By Summer Nguyen
Brought to Vietnam as early as the first century A.D. by Indian missionaries, Buddhism has remained a dominant religion throughout the country (Anh 1993, 98). Vietnamese Buddhism has traces of Chinese Mahāyāna, as well as Theravāda influences entering via Cambodia. Mahāyāna Buddhism, a branch of Buddhism that focuses on compassion and wisdom, flourished until the French occupation in the 19th century (Anh 1993, 110-114). Today, most Buddhists in Vietnam follow Mahāyāna Buddhism practices, but its influence is strongest in the north.
In northern Vietnam, Hanoi has been an important center for Mahāyāna Buddhism, with thousands of historical pagodas and temples that attract locals as well as millions of tourists each year. One of the most significant Buddhist institutions with connection to medicine is the Lý Quốc Sư Pagoda. Built in 1131, it is dedicated to the monk Nguyễn Chí Thành (also known as Minh Không). Nguyễn Chí Thành was born in 1066 in Ninh Binh province during the Lý Dynasty (10th-12th centuries). He began his training to become a monk at age 11 and was taught by a well-known Buddhist monk skilled in healing (Vietnam Online).
In 1138, Nguyễn Chí Thành cured King Lý Thánh Tông of a disease deemed incurable by other doctors. The king later gave him the title Lý Quốc Sư 李國師, “Great Teacher of the Lý Nation,” and built him a residential quarter next to the Báo Thiên Pagoda. There, Lý Quốc Sư preached Buddhist sutras, and taught medicine and even bronze casting (he is often referred to as a “patron saint” of the bronze casting craft) (Vietnam Online). After Lý Quốc Sư’s death in 1141, the king Lý Anh Tông converted his residential quarter into a pagoda to honor both him and the Buddha. Today, many pagodas throughout Vietnam feature both Buddha and Lý Quốc Sư (Tran 2020).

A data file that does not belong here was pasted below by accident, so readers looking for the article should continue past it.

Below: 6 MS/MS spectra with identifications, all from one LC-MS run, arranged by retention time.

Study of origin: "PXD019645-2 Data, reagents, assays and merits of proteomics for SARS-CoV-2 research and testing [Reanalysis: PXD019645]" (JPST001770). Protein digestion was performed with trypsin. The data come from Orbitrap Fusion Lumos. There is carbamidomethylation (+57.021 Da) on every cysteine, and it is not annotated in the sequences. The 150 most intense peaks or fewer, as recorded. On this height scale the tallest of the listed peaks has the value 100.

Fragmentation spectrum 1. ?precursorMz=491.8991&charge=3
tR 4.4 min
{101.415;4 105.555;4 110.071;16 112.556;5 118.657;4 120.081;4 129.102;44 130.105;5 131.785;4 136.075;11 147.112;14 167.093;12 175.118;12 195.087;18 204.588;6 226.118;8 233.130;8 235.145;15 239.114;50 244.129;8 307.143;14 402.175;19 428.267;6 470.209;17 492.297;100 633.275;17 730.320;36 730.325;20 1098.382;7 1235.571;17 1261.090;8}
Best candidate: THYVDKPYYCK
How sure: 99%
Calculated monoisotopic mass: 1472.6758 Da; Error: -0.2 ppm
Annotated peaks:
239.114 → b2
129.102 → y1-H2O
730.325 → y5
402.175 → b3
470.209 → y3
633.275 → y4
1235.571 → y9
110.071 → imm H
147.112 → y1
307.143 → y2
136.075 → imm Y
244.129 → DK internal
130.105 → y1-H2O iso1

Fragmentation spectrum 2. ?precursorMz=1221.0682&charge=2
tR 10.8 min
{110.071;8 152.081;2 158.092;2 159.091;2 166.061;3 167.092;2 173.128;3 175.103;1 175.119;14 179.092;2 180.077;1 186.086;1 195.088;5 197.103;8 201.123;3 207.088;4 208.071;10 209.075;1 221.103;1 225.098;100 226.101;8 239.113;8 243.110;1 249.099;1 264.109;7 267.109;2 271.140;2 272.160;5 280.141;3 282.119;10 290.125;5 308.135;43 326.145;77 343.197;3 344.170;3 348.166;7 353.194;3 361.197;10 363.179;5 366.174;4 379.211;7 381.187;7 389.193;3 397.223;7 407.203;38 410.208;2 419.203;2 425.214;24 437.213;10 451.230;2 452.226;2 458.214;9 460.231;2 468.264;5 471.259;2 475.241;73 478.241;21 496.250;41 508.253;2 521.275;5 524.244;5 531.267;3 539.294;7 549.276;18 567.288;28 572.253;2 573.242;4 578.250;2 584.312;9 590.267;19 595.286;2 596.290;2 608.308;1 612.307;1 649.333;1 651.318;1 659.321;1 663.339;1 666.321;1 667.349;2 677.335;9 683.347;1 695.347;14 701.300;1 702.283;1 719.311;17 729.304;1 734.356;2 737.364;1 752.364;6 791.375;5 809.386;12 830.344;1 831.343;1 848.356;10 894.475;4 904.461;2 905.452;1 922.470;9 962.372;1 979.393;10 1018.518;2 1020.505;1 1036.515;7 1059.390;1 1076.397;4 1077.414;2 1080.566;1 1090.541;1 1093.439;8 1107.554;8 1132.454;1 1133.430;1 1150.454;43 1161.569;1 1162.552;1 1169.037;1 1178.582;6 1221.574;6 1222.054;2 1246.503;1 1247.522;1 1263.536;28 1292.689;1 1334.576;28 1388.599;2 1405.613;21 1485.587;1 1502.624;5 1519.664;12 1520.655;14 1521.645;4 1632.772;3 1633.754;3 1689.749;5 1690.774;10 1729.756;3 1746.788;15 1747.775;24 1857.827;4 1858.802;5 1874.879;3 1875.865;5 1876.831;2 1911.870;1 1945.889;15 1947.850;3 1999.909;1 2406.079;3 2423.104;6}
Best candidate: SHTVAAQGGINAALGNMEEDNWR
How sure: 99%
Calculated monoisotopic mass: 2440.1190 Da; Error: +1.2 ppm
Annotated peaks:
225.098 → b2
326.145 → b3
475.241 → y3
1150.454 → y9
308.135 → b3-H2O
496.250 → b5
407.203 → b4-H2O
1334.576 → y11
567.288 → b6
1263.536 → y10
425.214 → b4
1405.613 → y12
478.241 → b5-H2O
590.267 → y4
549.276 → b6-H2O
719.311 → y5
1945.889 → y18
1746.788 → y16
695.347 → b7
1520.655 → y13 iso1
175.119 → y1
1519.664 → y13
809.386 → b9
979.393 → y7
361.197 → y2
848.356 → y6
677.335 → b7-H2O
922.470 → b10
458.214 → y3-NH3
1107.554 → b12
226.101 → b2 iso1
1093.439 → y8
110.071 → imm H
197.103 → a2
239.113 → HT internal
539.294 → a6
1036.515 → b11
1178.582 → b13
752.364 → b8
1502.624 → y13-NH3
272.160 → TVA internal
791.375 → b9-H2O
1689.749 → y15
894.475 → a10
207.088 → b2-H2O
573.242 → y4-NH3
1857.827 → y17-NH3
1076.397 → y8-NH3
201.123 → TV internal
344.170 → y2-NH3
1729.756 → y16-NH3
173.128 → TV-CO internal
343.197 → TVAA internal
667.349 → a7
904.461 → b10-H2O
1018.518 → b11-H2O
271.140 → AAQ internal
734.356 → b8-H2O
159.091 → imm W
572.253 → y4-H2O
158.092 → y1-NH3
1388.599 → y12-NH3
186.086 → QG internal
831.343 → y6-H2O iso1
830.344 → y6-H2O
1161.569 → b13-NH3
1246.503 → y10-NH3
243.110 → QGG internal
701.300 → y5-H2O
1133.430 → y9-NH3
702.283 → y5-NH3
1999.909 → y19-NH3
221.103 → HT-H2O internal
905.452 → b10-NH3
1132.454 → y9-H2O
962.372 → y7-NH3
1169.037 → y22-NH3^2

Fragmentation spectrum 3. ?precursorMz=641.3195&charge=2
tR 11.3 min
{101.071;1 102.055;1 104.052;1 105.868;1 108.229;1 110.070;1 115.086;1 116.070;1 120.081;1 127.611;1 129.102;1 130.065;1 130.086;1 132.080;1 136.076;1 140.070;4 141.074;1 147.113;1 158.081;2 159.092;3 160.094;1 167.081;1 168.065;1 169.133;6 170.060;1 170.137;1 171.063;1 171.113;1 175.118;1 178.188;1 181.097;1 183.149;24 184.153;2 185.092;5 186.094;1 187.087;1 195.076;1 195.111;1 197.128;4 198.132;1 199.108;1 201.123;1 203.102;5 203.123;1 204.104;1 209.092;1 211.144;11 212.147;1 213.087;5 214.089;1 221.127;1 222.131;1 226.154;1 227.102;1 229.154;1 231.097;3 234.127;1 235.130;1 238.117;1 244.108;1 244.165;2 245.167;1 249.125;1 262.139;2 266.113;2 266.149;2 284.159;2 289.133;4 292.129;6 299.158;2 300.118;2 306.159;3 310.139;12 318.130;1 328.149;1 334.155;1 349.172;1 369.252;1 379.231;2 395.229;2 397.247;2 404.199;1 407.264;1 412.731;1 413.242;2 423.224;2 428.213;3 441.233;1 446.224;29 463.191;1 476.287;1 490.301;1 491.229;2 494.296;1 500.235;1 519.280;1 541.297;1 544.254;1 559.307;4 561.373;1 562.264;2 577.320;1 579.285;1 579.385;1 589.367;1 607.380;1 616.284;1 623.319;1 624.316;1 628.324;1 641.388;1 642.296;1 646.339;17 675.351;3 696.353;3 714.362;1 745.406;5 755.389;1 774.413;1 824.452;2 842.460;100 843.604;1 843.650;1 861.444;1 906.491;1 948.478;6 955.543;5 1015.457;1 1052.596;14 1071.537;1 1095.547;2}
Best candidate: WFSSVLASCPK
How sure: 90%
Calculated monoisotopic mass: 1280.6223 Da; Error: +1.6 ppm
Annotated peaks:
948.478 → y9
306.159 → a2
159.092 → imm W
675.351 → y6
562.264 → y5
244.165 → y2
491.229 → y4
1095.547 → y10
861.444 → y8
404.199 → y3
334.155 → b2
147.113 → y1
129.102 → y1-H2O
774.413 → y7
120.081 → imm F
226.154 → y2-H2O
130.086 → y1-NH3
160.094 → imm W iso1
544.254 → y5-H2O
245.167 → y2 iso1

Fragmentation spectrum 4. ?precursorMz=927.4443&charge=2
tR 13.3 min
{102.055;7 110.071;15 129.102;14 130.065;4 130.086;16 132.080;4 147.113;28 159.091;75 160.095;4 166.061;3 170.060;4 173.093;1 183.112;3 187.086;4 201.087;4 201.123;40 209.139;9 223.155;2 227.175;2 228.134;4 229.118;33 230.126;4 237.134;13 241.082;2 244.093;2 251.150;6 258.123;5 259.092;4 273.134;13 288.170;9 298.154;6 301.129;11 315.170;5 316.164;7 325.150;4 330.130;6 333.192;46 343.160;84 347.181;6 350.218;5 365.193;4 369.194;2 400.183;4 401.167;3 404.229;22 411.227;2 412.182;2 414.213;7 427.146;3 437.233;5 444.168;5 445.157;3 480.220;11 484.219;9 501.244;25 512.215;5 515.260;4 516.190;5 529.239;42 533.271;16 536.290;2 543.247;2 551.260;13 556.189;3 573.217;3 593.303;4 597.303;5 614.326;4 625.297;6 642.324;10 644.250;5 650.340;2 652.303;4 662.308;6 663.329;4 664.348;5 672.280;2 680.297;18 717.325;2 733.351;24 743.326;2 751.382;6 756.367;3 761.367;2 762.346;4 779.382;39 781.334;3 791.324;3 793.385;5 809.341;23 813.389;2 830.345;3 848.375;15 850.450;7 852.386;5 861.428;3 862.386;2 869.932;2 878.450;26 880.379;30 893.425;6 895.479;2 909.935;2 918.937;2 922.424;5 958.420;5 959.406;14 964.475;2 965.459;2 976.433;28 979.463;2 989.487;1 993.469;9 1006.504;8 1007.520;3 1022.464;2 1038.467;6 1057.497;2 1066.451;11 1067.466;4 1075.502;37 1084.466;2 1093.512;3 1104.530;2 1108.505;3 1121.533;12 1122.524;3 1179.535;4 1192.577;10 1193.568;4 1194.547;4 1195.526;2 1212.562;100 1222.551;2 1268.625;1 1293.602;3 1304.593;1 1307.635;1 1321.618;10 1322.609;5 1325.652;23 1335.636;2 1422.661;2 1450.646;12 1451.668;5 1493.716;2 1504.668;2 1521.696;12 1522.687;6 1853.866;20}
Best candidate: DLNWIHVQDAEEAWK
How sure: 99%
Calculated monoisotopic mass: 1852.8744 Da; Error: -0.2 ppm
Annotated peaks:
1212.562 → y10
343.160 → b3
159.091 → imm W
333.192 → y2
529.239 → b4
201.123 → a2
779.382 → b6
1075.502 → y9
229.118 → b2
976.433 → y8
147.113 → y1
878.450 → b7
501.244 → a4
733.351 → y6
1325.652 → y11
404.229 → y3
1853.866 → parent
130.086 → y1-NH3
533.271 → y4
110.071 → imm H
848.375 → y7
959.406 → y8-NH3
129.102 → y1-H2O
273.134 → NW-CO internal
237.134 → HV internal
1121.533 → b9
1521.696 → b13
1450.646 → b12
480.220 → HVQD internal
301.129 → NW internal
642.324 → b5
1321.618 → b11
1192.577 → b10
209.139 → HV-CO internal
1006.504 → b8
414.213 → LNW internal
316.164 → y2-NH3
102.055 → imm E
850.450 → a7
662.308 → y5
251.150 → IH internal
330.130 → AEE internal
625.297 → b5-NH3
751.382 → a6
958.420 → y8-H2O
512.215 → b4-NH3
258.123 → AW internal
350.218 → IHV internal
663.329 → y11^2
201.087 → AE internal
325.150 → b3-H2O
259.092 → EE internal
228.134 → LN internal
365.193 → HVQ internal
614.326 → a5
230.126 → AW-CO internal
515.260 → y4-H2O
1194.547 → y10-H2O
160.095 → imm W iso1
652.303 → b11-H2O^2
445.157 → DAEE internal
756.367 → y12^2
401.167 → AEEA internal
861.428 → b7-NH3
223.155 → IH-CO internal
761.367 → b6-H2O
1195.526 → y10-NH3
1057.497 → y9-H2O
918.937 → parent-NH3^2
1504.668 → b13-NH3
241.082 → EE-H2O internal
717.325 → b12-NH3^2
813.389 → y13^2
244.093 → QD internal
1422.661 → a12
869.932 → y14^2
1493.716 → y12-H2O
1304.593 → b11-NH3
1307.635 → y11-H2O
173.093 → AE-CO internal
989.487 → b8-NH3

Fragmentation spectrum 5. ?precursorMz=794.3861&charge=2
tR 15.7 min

The pagoda contains many historical cultural artifacts today, such as the bell of Tu Chung, a statue of the bodhisattva Avalokiteśvara at the top of a stone pillar in front of the courtyard, and a statue of Lý Quốc Sư. In 1954, the pagoda was renovated after being destroyed during the French colonial period. The pagoda was fully restored in 2000 with the support of local authorities and Buddhist contributors. The pagoda remains an important religious center within Hanoi’s Old Quarter.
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- Anh, Nguyễn Thế. 1993. “Buddhism and Vietnamese Society throughout History.” South East Asia Research 1(1): 98–114.
- Lý Triều Quốc Sư Pagoda, “History of Lý Triều Quốc Sư Pagoda, Hanoi.” Temple pamphlet, 2021.
- Monnais, Laurence, C. Michele Thompson, and Ayo Wahlberg. 2012. Southern Medicine for Southern People: Vietnamese Medicine in the Making. Newcastle upon Tyne: Cambridge Scholars Publishing.
- Tran, Rachel. 2020. “Ly Quoc Su Pagoda,” Vietnam Discovery Travel, February 22, 2020, https://vietnamdiscovery.com/hanoi/attractions/ly-quoc-su-pagoda/
- Vietnam Online, n.d. “Ly Quoc Su Pagoda.” Accessed June 8, 2021, https://www.vietnamonline.com/attraction/ly-quoc-su-pagoda.html